Vice President of Programs Allen Smart Announces Departure from Kate B. Reynolds Charitable Trust

Allen Smart, vice president of programs at the Kate B. Reynolds Charitable Trust, announced plans to leave the foundation at the end of February to pursue consulting opportunities in philanthropy. During his 10-year tenure, Allen has been instrumental in leading day-to-day work and special initiatives as the Trust has evolved into a high impact, strategic funder focused on supporting long-term transformation in rural communities.

Allen arrived at the Trust in 2006 as the Health Care Division’s senior program officer for the eastern region of North Carolina, became Health Care Division Director in 2012 and then Vice President of Programs in 2014. Under former President Karen McNeil-Miller’s leadership, Allen worked closely with the Trust team to develop and launch Healthy Places NC—a decade-long, $100 million initiative to improve the health of 10 to 12 rural communities. Allen served as interim president from September 2015 to June 2016. In July 2016, Dr. Laura Gerald became president of the Trust, and Allen resumed his role as vice president of programs.

“Allen’s contributions to the Kate B. Reynolds Charitable Trust and to achieving Mrs. Reynolds’ vision of improved health and quality of life for all residents have been invaluable,” said Dr. Laura Gerald, president of the Trust. “He leaves a lasting mark on the foundation—encouraging program officers to get out in the field and listen, recognizing the strengths of rural communities, and knowing there is no one size-fits-all approach—that will continue to help us improve outcomes for the communities we serve. We wish Allen well in all of his future endeavors.”

During Allen’s time overseeing programmatic work at the Trust, the foundation created the Innovations in Rural Health Award—a national competition to identify the most promising ideas to improve rural health and bring them back to North Carolina. The Trust also worked closely with nonprofits around the state to help more residents understand and access new health insurance options made available through the Affordable Care Act. Working closely with Trust leadership and staff, Allen helped to launch the $30 million initiative—Great Expectations—to invest in Forsyth County’s youngest children and their families. This work included helping to bring Forsyth Connects, a program that offers nearly every baby born in Forsyth County a home visit from a nurse.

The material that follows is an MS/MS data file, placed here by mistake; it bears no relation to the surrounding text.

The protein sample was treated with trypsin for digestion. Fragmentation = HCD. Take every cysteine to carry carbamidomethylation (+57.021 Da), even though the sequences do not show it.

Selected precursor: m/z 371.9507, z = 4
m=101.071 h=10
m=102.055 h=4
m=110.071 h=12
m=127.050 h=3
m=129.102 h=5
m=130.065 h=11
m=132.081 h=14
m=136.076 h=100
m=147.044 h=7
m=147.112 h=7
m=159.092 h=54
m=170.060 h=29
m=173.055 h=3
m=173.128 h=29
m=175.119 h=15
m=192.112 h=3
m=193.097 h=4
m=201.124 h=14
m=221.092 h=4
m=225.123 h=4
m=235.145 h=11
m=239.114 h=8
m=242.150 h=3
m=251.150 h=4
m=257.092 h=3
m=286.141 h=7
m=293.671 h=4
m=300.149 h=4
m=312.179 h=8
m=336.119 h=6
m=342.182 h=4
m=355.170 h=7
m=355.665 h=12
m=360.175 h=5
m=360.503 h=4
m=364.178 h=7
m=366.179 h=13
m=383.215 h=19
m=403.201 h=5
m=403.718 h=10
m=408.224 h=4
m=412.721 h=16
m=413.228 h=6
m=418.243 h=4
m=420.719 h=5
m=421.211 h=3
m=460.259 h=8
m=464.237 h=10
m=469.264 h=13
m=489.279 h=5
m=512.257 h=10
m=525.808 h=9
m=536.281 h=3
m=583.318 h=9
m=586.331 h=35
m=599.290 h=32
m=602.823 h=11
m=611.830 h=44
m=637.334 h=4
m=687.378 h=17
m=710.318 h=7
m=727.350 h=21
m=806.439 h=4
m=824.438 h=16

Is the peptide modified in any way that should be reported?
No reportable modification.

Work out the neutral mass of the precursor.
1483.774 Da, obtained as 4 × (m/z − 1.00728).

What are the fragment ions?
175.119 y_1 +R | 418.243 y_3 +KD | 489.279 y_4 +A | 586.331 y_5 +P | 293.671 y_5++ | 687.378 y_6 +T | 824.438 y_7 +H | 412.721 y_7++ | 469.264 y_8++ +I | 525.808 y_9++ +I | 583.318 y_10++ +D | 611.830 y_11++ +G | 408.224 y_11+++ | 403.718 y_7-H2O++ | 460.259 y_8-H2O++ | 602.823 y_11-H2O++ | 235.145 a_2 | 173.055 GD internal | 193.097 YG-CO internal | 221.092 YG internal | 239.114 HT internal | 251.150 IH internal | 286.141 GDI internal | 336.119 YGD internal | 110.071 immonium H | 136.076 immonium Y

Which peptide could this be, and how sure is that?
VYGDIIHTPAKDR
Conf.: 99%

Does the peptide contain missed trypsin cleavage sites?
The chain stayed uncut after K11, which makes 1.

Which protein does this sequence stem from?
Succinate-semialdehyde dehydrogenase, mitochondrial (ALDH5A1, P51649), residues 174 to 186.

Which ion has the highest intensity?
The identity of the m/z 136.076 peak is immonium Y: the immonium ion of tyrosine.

“Over the past six months, I have had the privilege of working with Trust President Dr. Laura Gerald, and she is providing critical leadership to help sharpen the Trust’s focus and increase our impact on communities locally and around the state,” said Allen Smart. “I have thoroughly enjoyed leading the program team as vice president of programs. I am confident this important work will continue and thrive.”

Under Dr. Gerald’s leadership, the Trust will continue to build upon the groundwork laid in its special initiatives. In the coming months, Great Expectations will issue an updated funding framework—based on what the Trust has learned from local parents and providers—detailing how the Trust hopes to invest in early childhood in the coming years. The Trust will also expand its work in rural communities by inviting additional counties to participate in Healthy Places NC.

Later this week, the Trust will announce a director of special initiatives, a new position, to oversee the critical work of Healthy Places NC and Great Expectations. The foundation will also begin the process of identifying the best person to oversee the program team and manage the Trust’s overall grantmaking after Allen’s departure.

Allen currently serves as the chair of the Rankings and Roadmaps National Advisory Group. He is active with Grantmakers in Health, Grantmakers for Effective Organizations, the Southeast Council of Foundations and North Carolina Network of Grantmakers.

After spending nearly 25 years in philanthropy and public health, Allen is looking forward to consulting with other foundations doing strategic, community-driven work, especially those focused on rural areas of the country. He is also looking forward to some free time to coach his son’s tennis team. 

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